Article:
How iHeartMedia Is Looking Beyond Radio for Growth

By experimenting with VR, Snapchat and livestreaming

On its way to surpassing 90 million registered users for its streaming service, iHeartMedia found growth both inside and outside of terrestrial radio.

"You can't possibly correctly predict what's going to be the next big thing two years from now," said Darren Davis, president of iHeartMedia Networks and iHeartRadio. "So our strategy has been, don't guess, just go everywhere. … It's all about ubiquity for our broadcast brands. We want to make it as easy as possible to take away all the possible friction for people who want to access those brands."

One way iHeart has removed possible friction is by offering its app on more than 90 devices, including cars and wearables. And the company has broadened its scope by adding third-party podcast partners, making its programming available on TV and becoming the most-followed publisher on livestreaming social platform YouNow.

It has a popular Snapchat Discover channel, runs promotions with third-party music apps such as Smule's Sing!, streams concerts, broadcasts the company's 'tent-pole live events' and creates branded podcasts and custom stations, which iHeartMedia CMO Gayle Troberman called "a big growth area."


        Courtesy of iHeartMedia

Although other radio companies are "putting their tentacles" into various platforms, none of them have expanded into new areas as significantly as iHeartMedia has, said Mark Ramsey, president of consultancy Mark Ramsey Media.

"They see that the world is bigger than radio, even if the radio is the biggest part of the world of audio," Ramsey said. "They're putting the pieces in place to try to be where the audience is, wherever it is. They recognize that integration is really where the win is. And that being able to tie in advertisers with consumers across all these various platforms makes the whole bigger than the sum of its parts."

IHeartRadio CPO Chris Williams credits the company's large following on platforms such as YouNow and Snapchat to its fast adoption of new technologies. And Troberman added that while iHeart is ultimately a radio company that is "everything sound," it is also "platform agnostic" in distributing that sound.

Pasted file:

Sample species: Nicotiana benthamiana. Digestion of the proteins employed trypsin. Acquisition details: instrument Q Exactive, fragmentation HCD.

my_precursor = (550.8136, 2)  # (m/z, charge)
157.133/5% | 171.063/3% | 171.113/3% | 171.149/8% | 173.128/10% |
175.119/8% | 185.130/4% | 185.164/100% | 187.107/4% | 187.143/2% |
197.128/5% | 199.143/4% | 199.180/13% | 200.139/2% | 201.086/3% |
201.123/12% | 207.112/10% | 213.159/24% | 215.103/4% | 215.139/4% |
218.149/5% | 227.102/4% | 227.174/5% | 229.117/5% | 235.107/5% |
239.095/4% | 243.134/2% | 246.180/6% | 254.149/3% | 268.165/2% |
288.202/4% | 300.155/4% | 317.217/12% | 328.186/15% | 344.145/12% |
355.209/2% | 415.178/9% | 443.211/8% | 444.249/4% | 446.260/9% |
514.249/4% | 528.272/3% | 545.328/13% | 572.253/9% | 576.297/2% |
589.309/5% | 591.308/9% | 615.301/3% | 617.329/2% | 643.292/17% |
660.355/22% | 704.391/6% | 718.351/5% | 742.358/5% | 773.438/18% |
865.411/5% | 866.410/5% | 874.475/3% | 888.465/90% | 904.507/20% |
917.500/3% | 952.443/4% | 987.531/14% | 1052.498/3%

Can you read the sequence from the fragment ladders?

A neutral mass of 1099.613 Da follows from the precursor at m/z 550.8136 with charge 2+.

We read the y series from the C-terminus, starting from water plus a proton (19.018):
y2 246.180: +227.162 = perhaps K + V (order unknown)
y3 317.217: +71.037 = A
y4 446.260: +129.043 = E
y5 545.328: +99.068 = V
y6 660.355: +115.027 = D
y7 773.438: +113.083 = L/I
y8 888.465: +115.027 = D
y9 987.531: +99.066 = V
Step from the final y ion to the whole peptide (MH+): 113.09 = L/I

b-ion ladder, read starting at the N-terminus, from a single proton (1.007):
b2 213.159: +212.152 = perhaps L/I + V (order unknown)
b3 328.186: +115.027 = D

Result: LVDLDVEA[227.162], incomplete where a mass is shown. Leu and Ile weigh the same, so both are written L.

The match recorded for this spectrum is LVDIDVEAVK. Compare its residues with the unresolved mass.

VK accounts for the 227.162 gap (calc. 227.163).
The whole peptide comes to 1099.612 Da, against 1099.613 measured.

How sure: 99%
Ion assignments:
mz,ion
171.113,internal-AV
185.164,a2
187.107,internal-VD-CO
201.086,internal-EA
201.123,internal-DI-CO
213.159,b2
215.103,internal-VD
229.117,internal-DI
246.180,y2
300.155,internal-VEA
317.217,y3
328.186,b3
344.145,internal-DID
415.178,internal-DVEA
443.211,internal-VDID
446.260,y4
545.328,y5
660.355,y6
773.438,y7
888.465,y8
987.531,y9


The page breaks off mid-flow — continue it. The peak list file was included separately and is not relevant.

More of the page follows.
"We're always in [to new platforms] early and willing to get messy and experiment," Troberman said.

Virtual reality is an example of an emerging platform the company is experimenting with. "We're having some very interesting conversations with some brands about what makes sense in VR," Troberman said. "It's a new potential marketing platform. But how do we leverage it? And what can we do with it? We're all just beginning that journey."


        Courtesy of iHeartMedia

Although iHeart's services have broadened, Davis emphasized that he doesn't foresee a significant change in the company's business model in the near future. iHeart will continue to focus primarily on broadcast radio because the "lion's share" (two-thirds to three-fourths, depending on the season) of iHeartRadio usage remains people listening to live radio. While iHeart's digital listening has grown significantly, about 30 percent in the last year, it "has been additive" because broadcast ratings have also grown about 10 percent in the last year, he said.

"All of these places [outside of terrestrial radio] we put content are part of a big tapestry we weave, and they all play an important part," Davis said. "Some of those are big integrations and reach a lot of people, some are small and they don't. But by weaving them all together, we've done a great job of keeping the brand in front of people."

Troberman was more direct with how their "tapestry" of platforms might apply to advertising partners.

"The best relationships we have with brands," Troberman said, "are the brands that tap into us and leverage our capabilities across all these platforms."